Secret Hidden in Grains of Perovskite Could Boost Solar Cell Efficiency

A path towards 31-percent conversion efficiency could be possible for perovskite photovoltaics

2 min read
Map of crystal facets in a perovskite photovoltaic.
Image: Berkeley Lab

The rise of the crystal perovskite as a potential replacement for silicon in photovoltaics has been impressive over the last decade, with its conversion efficiency improving from 3.8 to 22.1 percent over that time period. Nonetheless, there has been a vague sense that this rise is beginning to peter out of late, largely because when a solar cell made from perovskite gets larger than 1 square centimeter the best conversion efficiency had been around 15.6 percent. This figure has been improved recently in the work of Michael Grätzel to an average of 19.6 percent.  However, the bright prospects for perovskite have dimmed in eyes of some.

Now researchers at the Department of Energy’s Lawrence Berkeley National Laboratory (Berkeley Lab) may have discovered something hidden in perovskite crystals that could boost the conversion efficiency of this material to as high as 31 percent.

In research described in the journal Nature Energy, the researchers peered into the nanoscale structure of these crystals with atomic force microcscopy. At that scale they found that each facet of each grain of the crystal performed differently in terms of conversion efficiency. Some facets of the crystal would have the theoretical conversion limit of 31 percent and these would be adjacent to facets with poor conversion efficiency.

Each facet of the perovskite acts as an individual solar cells and all of them are connected in parallel. In this arrangement, the current flows towards those cells that have the worst performance, leading to a lowering of the overall performance of the solar cell.

The researchers hit upon the idea of making all the facets of the crystal reach the goal of 31-percent conversion efficiency.

“If the material can be synthesized so that only very efficient facets develop, then we could see a big jump in the efficiency of perovskite solar cells, possibly approaching 31 percent,” said Sibel Leblebici, a postdoctoral researcher at the Molecular Foundry at Berkeley Lab, in a press release.

The researchers mapped the surface of perovskite solar cells at the resolution of 10 nanometers and also mapped the properties of photocurrent generation and open circuit voltage, which relate to conversion efficiency.

The maps revealed that there was as much as an order of magnitude difference between each facet in terms of photocurrent generation and a difference of 0.6 volts in open circuit voltage.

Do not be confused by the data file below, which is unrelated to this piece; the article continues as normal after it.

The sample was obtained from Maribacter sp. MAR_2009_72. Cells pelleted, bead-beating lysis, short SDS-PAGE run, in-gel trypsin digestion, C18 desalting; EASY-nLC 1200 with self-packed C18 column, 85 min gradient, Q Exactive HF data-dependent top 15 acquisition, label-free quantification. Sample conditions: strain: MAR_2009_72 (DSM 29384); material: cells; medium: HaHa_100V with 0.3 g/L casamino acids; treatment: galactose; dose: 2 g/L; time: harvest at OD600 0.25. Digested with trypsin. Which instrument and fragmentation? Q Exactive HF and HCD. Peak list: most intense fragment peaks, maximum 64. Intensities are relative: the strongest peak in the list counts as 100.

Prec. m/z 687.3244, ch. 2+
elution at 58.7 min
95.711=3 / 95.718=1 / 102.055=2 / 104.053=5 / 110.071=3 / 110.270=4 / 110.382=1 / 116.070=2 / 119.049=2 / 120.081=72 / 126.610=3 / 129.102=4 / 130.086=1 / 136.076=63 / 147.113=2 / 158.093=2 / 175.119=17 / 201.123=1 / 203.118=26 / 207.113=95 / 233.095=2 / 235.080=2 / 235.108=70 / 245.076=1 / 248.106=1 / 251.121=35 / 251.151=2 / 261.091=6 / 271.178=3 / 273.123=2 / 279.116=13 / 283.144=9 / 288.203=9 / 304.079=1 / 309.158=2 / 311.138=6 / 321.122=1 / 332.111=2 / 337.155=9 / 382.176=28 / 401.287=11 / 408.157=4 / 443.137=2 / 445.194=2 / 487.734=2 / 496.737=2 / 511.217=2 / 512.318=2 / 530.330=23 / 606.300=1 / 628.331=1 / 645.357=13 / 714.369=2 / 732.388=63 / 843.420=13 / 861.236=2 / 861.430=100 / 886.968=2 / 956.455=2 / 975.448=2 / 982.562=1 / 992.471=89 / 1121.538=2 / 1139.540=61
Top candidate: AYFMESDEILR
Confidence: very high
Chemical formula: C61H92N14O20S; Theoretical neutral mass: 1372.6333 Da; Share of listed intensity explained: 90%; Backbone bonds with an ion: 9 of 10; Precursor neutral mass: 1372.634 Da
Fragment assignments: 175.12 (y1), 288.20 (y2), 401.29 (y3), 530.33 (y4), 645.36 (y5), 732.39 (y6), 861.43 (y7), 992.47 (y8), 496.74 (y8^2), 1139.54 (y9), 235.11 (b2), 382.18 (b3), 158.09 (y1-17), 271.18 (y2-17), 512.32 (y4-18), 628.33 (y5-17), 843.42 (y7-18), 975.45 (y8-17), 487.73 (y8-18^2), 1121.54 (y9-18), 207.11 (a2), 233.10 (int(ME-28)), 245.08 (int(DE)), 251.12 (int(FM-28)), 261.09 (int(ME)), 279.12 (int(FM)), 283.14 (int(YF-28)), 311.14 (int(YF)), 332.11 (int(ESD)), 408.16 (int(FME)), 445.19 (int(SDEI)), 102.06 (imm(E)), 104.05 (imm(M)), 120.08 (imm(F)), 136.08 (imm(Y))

The real surprise for the researchers was to discover that facets with a high photocurrent generation had a high open circuit voltage, and those facets with a low photocurrent generation had a low open circuit voltage. This means that perovskite solar cells have facet-dependent photovoltaic efficiency.

“These results open the door to exploring new ways to control the development of the material’s facets to dramatically increase efficiency,” said Francesca Toma, one of the researchers, in a press release.

While the researchers have not yet made this optimized perovskite, they have developed a computer model that demonstrates that these facets should also impact the emission of light when used as an LED.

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Smokey the AI

Smart image analysis algorithms, fed by cameras carried by drones and ground vehicles, can help power companies prevent forest fires

7 min read
Smokey the AI

The 2021 Dixie Fire in northern California is suspected of being caused by Pacific Gas & Electric's equipment. The fire is the second-largest in California history.

Robyn Beck/AFP/Getty Images

The 2020 fire season in the United States was the worst in at least 70 years, with some 4 million hectares burned on the west coast alone. These West Coast fires killed at least 37 people, destroyed hundreds of structures, caused nearly US $20 billion in damage, and filled the air with smoke that threatened the health of millions of people. And this was on top of a 2018 fire season that burned more than 700,000 hectares of land in California, and a 2019-to-2020 wildfire season in Australia that torched nearly 18 million hectares.

While some of these fires started from human carelessness—or arson—far too many were sparked and spread by the electrical power infrastructure and power lines. The California Department of Forestry and Fire Protection (Cal Fire) calculates that nearly 100,000 burned hectares of those 2018 California fires were the fault of the electric power infrastructure, including the devastating Camp Fire, which wiped out most of the town of Paradise. And in July of this year, Pacific Gas & Electric indicated that blown fuses on one of its utility poles may have sparked the Dixie Fire, which burned nearly 400,000 hectares.

Until these recent disasters, most people, even those living in vulnerable areas, didn't give much thought to the fire risk from the electrical infrastructure. Power companies trim trees and inspect lines on a regular—if not particularly frequent—basis.

However, the frequency of these inspections has changed little over the years, even though climate change is causing drier and hotter weather conditions that lead up to more intense wildfires. In addition, many key electrical components are beyond their shelf lives, including insulators, transformers, arrestors, and splices that are more than 40 years old. Many transmission towers, most built for a 40-year lifespan, are entering their final decade.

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